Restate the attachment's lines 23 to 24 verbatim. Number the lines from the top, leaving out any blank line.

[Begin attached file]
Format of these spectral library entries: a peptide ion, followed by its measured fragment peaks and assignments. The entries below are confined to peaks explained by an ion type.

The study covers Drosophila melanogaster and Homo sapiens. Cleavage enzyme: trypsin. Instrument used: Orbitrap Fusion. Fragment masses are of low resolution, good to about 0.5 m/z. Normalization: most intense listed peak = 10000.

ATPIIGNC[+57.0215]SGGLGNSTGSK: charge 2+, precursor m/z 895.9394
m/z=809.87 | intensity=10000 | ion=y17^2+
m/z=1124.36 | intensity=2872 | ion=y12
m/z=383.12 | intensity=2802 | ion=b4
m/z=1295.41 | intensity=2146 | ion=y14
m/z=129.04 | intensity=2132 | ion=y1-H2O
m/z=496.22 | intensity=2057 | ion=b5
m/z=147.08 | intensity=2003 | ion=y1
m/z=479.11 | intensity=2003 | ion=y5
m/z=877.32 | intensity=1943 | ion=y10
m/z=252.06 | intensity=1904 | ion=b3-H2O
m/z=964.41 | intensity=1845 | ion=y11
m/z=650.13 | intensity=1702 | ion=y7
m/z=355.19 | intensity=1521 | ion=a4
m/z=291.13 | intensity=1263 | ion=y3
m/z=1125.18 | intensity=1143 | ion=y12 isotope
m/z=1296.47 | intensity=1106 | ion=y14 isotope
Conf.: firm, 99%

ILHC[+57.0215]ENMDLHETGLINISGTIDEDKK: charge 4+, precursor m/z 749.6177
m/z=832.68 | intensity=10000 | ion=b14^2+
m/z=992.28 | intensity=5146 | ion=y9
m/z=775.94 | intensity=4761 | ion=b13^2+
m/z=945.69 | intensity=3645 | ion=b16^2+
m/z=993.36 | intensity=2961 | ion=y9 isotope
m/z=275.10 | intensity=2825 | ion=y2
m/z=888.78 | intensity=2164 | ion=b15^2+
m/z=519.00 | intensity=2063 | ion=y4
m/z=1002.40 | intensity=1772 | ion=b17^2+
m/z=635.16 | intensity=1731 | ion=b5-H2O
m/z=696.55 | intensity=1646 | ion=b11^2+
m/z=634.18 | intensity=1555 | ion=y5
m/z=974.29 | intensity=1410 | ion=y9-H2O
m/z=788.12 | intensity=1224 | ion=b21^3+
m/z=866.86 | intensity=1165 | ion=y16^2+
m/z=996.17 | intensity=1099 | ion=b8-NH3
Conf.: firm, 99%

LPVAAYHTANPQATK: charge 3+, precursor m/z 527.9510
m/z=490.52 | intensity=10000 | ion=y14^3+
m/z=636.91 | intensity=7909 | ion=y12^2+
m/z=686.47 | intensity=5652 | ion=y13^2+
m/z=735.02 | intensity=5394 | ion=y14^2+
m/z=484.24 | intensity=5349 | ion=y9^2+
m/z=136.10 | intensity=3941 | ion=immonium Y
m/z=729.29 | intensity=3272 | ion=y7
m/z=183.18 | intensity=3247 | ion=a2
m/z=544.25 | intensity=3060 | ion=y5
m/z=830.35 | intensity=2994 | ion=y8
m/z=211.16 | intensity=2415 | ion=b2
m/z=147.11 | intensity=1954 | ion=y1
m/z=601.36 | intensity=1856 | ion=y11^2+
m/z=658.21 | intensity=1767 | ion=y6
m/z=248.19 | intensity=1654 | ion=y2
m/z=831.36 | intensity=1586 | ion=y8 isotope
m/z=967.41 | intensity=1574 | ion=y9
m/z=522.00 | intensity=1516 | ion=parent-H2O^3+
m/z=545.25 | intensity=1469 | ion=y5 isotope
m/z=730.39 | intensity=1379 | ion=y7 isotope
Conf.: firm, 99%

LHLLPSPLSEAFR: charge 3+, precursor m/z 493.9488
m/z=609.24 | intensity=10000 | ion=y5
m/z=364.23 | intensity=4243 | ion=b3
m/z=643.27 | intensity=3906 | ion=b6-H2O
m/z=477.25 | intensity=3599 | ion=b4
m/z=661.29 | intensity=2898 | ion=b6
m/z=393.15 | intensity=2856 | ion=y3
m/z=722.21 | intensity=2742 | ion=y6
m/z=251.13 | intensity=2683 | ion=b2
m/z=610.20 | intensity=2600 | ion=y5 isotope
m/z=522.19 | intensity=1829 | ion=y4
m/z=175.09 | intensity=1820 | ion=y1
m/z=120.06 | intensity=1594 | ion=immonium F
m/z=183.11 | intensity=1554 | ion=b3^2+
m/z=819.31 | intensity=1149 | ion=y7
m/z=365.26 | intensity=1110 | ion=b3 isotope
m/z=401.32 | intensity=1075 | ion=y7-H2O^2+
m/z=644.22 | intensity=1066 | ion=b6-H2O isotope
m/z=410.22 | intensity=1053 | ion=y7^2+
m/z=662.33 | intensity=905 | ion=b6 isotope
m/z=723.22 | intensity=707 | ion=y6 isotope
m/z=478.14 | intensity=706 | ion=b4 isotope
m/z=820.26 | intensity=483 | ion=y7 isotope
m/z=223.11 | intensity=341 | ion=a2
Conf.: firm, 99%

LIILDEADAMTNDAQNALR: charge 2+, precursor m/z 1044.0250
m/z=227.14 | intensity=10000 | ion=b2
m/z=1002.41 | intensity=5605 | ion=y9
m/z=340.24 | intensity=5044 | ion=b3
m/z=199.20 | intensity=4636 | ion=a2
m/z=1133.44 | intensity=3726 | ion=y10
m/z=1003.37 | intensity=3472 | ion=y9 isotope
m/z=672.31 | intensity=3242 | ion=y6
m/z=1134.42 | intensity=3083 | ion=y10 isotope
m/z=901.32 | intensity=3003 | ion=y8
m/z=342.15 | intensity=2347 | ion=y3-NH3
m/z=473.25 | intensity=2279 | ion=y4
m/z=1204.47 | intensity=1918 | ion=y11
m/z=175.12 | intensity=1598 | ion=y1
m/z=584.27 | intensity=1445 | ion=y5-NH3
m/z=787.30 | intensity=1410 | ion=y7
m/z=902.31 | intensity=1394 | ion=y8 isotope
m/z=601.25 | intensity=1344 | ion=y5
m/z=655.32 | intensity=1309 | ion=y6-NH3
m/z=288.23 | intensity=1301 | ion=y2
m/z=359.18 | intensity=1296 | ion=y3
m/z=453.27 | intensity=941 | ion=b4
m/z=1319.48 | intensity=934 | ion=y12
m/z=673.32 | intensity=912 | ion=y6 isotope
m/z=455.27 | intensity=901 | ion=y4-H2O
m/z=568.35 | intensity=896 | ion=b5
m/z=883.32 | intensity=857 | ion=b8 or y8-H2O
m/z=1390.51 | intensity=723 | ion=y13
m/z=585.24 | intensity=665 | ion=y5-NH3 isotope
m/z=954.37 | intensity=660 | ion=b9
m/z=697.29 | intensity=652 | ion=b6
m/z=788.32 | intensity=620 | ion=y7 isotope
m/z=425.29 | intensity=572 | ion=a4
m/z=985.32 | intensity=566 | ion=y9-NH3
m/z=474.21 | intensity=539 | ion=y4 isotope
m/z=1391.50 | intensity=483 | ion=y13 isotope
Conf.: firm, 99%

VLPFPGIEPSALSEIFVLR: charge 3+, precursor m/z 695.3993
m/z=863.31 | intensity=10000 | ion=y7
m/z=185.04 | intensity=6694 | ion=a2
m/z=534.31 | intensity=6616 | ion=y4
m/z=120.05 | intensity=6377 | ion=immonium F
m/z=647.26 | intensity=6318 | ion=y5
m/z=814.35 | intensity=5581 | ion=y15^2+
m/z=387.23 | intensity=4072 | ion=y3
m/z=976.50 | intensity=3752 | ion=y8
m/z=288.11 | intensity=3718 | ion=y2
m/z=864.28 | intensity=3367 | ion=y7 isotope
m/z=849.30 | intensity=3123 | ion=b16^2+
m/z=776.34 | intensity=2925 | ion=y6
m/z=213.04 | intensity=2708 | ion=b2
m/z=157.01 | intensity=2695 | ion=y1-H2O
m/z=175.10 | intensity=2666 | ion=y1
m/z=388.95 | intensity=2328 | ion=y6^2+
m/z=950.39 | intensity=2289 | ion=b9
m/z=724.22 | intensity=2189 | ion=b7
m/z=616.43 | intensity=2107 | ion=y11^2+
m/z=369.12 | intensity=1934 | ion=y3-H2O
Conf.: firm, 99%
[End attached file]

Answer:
m/z=992.28 | intensity=5146 | ion=y9
m/z=775.94 | intensity=4761 | ion=b13^2+